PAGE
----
Draft EIS outlines potential impacts from gasline project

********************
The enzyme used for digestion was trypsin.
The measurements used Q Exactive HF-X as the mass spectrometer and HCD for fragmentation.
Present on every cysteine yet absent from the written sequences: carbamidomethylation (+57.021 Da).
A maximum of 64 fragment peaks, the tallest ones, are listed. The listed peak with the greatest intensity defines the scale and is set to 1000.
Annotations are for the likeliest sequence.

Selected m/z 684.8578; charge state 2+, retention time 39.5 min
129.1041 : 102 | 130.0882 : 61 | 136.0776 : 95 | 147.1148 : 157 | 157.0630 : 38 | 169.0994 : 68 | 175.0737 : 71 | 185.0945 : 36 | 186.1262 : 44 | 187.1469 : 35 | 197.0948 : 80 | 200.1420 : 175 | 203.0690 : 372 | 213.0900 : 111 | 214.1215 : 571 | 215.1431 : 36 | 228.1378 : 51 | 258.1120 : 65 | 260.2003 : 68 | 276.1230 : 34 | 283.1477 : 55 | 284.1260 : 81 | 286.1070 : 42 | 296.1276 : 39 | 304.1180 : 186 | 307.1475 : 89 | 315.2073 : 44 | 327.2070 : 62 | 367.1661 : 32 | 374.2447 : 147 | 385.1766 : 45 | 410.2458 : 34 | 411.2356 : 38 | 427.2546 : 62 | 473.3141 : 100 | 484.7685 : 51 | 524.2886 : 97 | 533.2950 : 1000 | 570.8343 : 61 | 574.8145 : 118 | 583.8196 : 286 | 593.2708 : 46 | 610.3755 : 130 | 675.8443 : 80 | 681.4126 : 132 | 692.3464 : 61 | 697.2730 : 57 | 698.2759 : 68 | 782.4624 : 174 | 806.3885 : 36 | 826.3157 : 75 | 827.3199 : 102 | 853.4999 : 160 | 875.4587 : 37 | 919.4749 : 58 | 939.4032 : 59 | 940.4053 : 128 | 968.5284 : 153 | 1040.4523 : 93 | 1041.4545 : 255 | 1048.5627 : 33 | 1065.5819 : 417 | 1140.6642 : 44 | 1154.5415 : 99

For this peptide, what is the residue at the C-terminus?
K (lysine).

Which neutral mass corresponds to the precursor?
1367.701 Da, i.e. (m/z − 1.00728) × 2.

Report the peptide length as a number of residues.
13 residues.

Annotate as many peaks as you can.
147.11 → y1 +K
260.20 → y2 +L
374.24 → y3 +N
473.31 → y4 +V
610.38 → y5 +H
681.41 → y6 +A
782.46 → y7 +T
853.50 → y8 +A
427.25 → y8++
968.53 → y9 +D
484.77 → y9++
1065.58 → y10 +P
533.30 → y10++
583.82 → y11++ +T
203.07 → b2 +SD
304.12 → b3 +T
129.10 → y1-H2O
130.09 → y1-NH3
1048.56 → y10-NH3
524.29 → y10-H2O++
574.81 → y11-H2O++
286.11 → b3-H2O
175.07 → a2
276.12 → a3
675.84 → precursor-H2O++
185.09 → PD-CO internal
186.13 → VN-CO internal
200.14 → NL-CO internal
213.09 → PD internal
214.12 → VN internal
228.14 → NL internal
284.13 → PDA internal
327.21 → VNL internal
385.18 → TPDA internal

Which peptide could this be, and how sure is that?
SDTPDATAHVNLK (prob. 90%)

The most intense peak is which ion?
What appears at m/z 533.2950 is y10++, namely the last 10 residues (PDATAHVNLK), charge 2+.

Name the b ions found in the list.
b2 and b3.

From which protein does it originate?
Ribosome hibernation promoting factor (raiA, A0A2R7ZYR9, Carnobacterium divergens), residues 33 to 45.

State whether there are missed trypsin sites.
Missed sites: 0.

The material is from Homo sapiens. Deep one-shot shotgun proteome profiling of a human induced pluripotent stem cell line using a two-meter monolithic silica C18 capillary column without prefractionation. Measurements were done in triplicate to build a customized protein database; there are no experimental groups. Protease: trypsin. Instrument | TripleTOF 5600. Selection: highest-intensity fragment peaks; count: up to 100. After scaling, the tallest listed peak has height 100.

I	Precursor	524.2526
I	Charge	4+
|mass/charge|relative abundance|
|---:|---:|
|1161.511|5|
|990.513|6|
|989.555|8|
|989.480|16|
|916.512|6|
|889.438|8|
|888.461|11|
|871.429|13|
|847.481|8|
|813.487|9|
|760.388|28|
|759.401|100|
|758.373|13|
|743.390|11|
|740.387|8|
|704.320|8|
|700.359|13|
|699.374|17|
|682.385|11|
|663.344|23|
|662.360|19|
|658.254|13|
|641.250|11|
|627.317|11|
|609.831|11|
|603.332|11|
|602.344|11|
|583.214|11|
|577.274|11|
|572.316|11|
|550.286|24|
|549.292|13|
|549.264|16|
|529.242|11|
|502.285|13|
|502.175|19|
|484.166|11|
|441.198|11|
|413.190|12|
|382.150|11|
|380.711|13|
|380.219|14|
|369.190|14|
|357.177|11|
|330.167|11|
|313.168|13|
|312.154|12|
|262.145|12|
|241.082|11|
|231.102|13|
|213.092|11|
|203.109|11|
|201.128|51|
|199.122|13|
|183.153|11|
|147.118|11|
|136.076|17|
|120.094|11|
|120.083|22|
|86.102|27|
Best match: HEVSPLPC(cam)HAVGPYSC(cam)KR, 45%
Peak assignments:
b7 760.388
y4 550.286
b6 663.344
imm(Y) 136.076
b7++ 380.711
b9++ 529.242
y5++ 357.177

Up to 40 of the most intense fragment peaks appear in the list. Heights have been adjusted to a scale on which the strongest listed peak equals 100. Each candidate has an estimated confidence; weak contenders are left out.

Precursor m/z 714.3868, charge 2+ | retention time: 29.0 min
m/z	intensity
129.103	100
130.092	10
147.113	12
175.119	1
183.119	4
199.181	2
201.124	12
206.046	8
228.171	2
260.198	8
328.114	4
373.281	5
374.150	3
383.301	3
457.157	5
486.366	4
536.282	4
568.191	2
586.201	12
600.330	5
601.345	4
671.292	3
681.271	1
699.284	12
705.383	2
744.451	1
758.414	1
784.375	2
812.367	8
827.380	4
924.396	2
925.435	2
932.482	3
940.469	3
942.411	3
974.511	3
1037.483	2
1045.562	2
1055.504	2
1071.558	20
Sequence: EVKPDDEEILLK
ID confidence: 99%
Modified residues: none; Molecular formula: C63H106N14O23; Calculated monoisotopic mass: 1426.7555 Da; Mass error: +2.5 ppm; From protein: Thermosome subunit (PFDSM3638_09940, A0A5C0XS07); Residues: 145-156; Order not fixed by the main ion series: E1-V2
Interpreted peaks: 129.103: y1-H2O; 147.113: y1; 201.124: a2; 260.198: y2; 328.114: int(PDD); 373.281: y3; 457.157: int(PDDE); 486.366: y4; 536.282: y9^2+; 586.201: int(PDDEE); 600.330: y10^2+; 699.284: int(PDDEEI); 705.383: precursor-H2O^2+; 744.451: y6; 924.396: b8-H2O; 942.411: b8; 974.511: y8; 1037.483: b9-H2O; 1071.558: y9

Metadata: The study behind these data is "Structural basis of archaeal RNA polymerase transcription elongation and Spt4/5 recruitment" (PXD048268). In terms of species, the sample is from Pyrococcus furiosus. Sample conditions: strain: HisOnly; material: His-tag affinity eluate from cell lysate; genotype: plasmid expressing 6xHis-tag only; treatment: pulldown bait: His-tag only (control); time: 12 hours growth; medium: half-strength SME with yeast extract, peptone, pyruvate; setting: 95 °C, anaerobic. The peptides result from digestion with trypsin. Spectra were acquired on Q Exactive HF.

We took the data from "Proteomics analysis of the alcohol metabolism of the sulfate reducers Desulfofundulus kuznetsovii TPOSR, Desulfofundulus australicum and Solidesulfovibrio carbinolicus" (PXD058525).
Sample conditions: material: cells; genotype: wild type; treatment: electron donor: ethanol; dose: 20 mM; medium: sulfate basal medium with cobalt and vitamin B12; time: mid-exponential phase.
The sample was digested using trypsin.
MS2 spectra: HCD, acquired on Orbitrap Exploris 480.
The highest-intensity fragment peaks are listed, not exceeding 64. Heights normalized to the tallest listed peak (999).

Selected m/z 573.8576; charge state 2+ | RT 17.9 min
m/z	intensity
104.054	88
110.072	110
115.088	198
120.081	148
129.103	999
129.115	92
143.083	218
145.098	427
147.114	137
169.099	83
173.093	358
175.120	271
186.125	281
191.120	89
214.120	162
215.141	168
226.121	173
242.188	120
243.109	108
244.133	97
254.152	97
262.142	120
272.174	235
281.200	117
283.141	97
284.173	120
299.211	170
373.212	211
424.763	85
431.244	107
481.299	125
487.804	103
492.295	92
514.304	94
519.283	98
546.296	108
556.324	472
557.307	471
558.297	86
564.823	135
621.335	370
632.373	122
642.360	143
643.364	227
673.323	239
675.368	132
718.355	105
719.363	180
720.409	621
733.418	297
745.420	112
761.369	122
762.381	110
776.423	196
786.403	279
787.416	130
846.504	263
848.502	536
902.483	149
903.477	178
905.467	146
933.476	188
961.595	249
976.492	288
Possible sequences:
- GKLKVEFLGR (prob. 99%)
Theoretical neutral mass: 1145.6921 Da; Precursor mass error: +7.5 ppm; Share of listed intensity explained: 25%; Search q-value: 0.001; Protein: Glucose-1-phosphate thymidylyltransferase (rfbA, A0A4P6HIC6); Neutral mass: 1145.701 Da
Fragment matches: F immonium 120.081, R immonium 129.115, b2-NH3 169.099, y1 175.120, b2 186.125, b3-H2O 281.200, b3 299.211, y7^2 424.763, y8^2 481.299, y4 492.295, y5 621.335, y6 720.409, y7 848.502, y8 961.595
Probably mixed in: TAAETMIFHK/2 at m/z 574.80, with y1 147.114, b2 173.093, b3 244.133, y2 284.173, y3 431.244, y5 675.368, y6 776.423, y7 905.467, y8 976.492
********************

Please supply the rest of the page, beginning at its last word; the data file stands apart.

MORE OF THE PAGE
The proposed Alaska LNG Project would damage some areas of permafrost and wetlands and could affect migrating caribou and six endangered or threatened wildlife species — referred to as “adverse impacts” — according to the federal draft environmental impact statement, or EIS, released June 28. “The project would result in substantial impacts on permafrost, wetlands, forest, and caribou (Central Arctic herds). Because the other current or reasonably foreseeable projects in the study area would similarly affect these resources, we found that cumulative impacts on these resources would or could be significant,” the report said. However, many of the effects could be reduced or eliminated if the right steps are taken during construction and operation to avoid, minimize or repair the damage, the draft said. “With the implementation of various best management practices and our recommendations, most impacts on wildlife would be less than significant, but adverse impacts on some species, including caribou (Central Arctic herds) and federally listed threatened and endangered species, would occur,” the draft EIS said. Not unexpected for a project of this size, the draft lists pluses and minuses in the same sentence: “The project would result in positive impacts on the state and local economies, but adverse impacts on housing, population, and public services could occur in some areas.” The Federal Energy Regulatory Commission is the lead on the environmental review of the state-sponsored $43 billion project to pipe Alaska North Slope gas 807 miles to a natural gas liquefaction plant and marine terminal in Nikiski, on the Kenai Peninsula. The review started when the Alaska Gasline Development Corp. applied in April 2017 for federal approval. The draft EIS was prepared with the assistance of nine other federal regulatory agencies, including the U.S. Fish and Wildlife Service, National Park Service, Environmental Protection Agency, National Marine Fisheries Service, Army Corps of Engineers and Bureau of Land Management. Report totals thousands of pages The draft review totals almost 3,800 pages, with 28 appendices of more detailed analysis, maps and charts adding thousands more pages to the three-volume package. The table of contents with its accompanying lists of tables, figures, appendices and acronyms is 40 pages on its own. Public comments to FERC are due by Oct. 3. The agency will hold a series of public meetings in Alaska; the dates were not announced with the release of the draft EIS. Allowing time for state and federal agency review, along with revisions to the draft, the commission’s schedule calls for release of the final EIS in March 2020. Under that timeline, FERC would be ready to vote on AGDC’s application in June 2020. Commission approval is required to build and operate a natural gas liquefaction plant. Even with FERC approval, the project would still face the economic-viability test of lining up a gas supply, LNG customers, investors and financing before the venture could reach an investment decision and start the estimated five-year construction timeline. Much of the report covers wildlife habitat. “Project construction and operation is likely to adversely affect six federally listed species (spectacled eider, polar bear, bearded seal, Cook Inlet Beluga whale, humpback whale, and ringed seal) and designated critical habitat for two species (polar bear and Cook Inlet beluga whale).” FERC requested that the project sponsor “initiate formal consultation with the U.S. Fish and Wildlife Service and National Marine Fisheries Service regarding project effects on federally listed species.” EIS rejects Port MacKenzie alternative In addition to reviewing effects on wildlife and their habitat, communities and their economies, the report considered alternatives to several parts of the Alaska LNG project. Federal law requires that an impact statement review economically feasible alternatives to determine the “least environmentally damaging practicable alternative,” including the developer’s preferred option. “We generally consider an alternative to be preferable to a proposed action if the alternative meets the stated purpose of the project, is technically and economically feasible, and offers a significant environmental advantage over a proposed action,” the FERC report explained. The alternatives reviewed that attracted the most attention in Alaska has been the Matanuska-Susitna Borough’s strong advocacy for its Port MacKenzie property across Knik Arm from Anchorage as a better location than Nikiski for the liquefaction plant and marine terminal. The draft EIS determined Nikiski is the better choice. “Although the Port MacKenzie alternative would be technically feasible, it would not allow the project to meet all its objectives,” the report said. “Moreover, its environmental advantages are not sufficiently great to offset operational environmental impacts stemming from the increased vessel traffic in Upper Cook Inlet. Therefore, we conclude that it would not provide a significant environmental advantage over the proposed Nikiski site.” Risks to Cook Inlet Beluga whales, listed as an endangered species, would be greater with the Port MacKenzie alternative, the report said. “These impacts would persist for the life of the project, as opposed to the short-term impact” from constructing the pipeline across Cook Inlet to reach the Nikiski site. “The summer density of Cook Inlet beluga whales in Knik Arm is more than 300 times greater than the density offshore of Nikiski,” the report said. “We estimate that there would be about an 80 percent higher probability of a whale strike from LNG carriers transiting to and from Port MacKenzie during operation.” In addition, the report noted, “the Port MacKenzie marine improvements would occur within Critical Habitat Area 1 for the federally listed Cook Inlet beluga whale,” while work at the Nikiski site would occur in a less critical habitat area. In sticking with the Nikiski site, the report also cited the heavier ice conditions of Upper Cook Inlet compared to the Nikiski area. Another concern was dredging: “The need to maintain a deeper and wider channel across the Knik Arm Shoal suggests that more overall dredging would likely be required to operate at the Port MacKenzie alternative site.” The Matanuska-Susitna Borough filed last year as an intervenor in the FERC review, which gives it the legal ability to challenge decisions in the EIS. Worker camps, tourism impacts In addition to considering environmental risks, the review analyzed the project’s economic impacts. “Project construction would increase population due to worker influx, but impacts would be minor due to the use of closed construction camps,” the report said. However, jobseekers and others would be drawn to Alaska during the construction, and “these additional residents could create an added burden on local governments because they would increase the demand for local community services and facilities.” Additional tax revenues during the construction period “in most cases would offset the increase in expenditures,” the report said. But keeping much of the construction workforce in closed camps, while reducing effects on local communities and services, has a downside, the report said: “Workers living in the construction camps would have little opportunity to make purchases within the local economy; therefore, most of the non-resident worker earnings would be spent outside the state.” The tourism industry could be affected as hopefuls coming to Alaska in search of construction work “could compete with tourists for temporary accommodations, such as hotel/motel rooms, campgrounds, and house/apartment rental units.” High occupancy rates could be good for business, the report said: “However, if tourists should be prevented from visiting these areas due to a lack of accommodations, other parts of the tourism industry could be adversely affected.” The draft EIS also looked at the project’s effects on residents who depend on subsistence harvests. “Project construction and operation have the potential to affect the subsistence practices of Native Alaska communities due to reductions in resource abundance and availability, reduced access to harvest areas, and increased competition from non-local harvesters,” it said. “Impacts would result from the loss or alteration of habitat and loss or displacement of wildlife,” the report said. “The extent of impacts would vary by community, but overall, the impacts would be less than significant.” Some impacts to wildlife ‘would be significant’ The report frequently refers to the project’s impacts on wildlife habitat and the environment, with the reminder that most effects could be reduced. “We conclude that project construction and operation would result in temporary, long-term, and permanent impacts on the environment,” the report states. “Most impacts would not be significant or would be reduced to less than significant levels with the implementation of proposed or recommended avoidance, minimization and mitigation measures, but some impacts would be adverse and significant.” The report included a substantial analysis of the project’s impacts on the state’s caribou population. “Impacts on all herds, other than the Central Arctic herds, would be less than significant,” the report said. However, pipeline facilities would be constructed “at the center” of the Central Arctic herd’s range. “Three construction camps would be within this herd’s range, including one that would be in insect relief habitat. Since project facilities would be central within this herd’s range, the project could serve as a barrier to migration between habitat areas or movement within specialized habitats. Operational activities would result in a permanent disturbance to these habitats.” Although the report determined that impacts on the herd would be significant, it qualified that statement: “We do not know if the impact would be temporary or long term, or to what extent, if any,” the gas treatment plant at Prudhoe Bay or the 62.5-mile pipeline from the Point Thomson gas field to Prudhoe Bay would affect caribou herd movements. To confirm that the gas treatment plant and Point Thomson pipeline “are compatible with caribou use of the area and to address concerns expressed by local residents,” the report recommends: • Following construction, AGDC should conduct seasonal monitoring for three years to track caribou herd movement and determine if the project is creating a barrier to caribou movement. • At the end of the three years, “if it is clear based on the annual reports that the project has created a barrier to normal herd movement, AGDC should develop and file” for federal review “a plan to minimize or mitigate any identified issues with caribou movement related to the project.” Report gives recommendations, more homework Multiple recommendations are scattered throughout the report for specific steps during construction and follow-up analysis after the work is done. The EIS also assigned additional homework before the final EIS, such as requesting that AGDC submit updates of its revegetation plan to restore disturbed soils and its plan to prevent construction equipment from bringing invasive species into specific areas. There are 35 pages of recommendations at the end of the report to prevent, reduce or mitigate impacts during construction and/or operations. The recommendations cover a wide range of issues, such as: • Before the public comment period closes on the draft EIS, regulators want AGDC to submit a revised plan of directional micro-tunneling to install the pipeline beneath the Middle Fork Koyukuk, Yukon, Tanana, Chulitna and Deshka rivers, and the Parks Highway. The plan should provide additional details of “feasibility crossing studies and the potential impacts and mitigation specific to the selected crossing.” • Also before the public comment period on the draft closes, AGDC shall file a summary of the “acreages of designated critical habitat for polar bear that would be affected by project facilities.” Acreage shall be listed “by the four categories of critical habitat (feeding, no disturbance zone, barrier islands and denning habitat)” as defined by the Fish and Wildlife Service. Protecting sensitive permafrost and wetlands are a major part of the EIS analysis. “We conclude that constructing the project would have significant impacts on permafrost due to granular fill (gravel) placement, particularly for the mainline pipeline facilities. The project would have significant adverse impacts on wetlands from granular fill placement resulting in substantial conversions of wetlands to uplands.” Between the Arctic Coastal Plain and the Alaska Range to the south, about 580 miles of the 807-mile-long pipeline would cross continuous or discontinuous permafrost terrain. Construction work could degrade or thaw permafrost, affecting surface wetlands, soils and runoff, the report said: “Operation of the mainline pipeline could cause long-term changes to permafrost, affecting subsurface hydrologic connectivity, groundwater flow, greenhouse gas emissions, right-of-way integrity, and revegetation. Frost heave could cause bending strain in the pipe or disruption to surface drainage patterns.” AGDC’s work plan “identifies construction, restoration and mitigation measures specific to permafrost areas,” including: • Selecting the most appropriate construction method based on permafrost type and topography. • Working in thaw-sensitive permafrost during the winter only. • Working from gravel or ice pads to provide insulation over the permafrost. • Putting insulating material on slopes to control the rate of permafrost thawing and/or minimize degradation. The report provided numbers: “The project would result in significant long-term to permanent impacts on thaw-sensitive permafrost (about 6,377 acres), thaw-stable permafrost (about 3,415 acres), and forest (about 12,474 acres); and convert about 4,162 acres of wetland to upland.” Air quality and noise levels also would be affected by the project. “During the years of simultaneous construction, start-up, and operational activities at the liquefaction facilities (in Nikiski), as well as during flaring events, impacts on air quality could be significant.” The report said the same for noise levels near the Nikiski facilities: “Operational noise associated with the liquefaction facilities at the two nearest noise sensitive areas would likely double due to facility operation, which would be considered a significant increase.” ^ Larry Persily is a former Alaska journalist, state and federal official who has long tracked oil and gas markets and projects worldwide. He is the incoming Atwood Chair of Journalism at the University of Alaska Anchorage School of Journalism and Public Communication.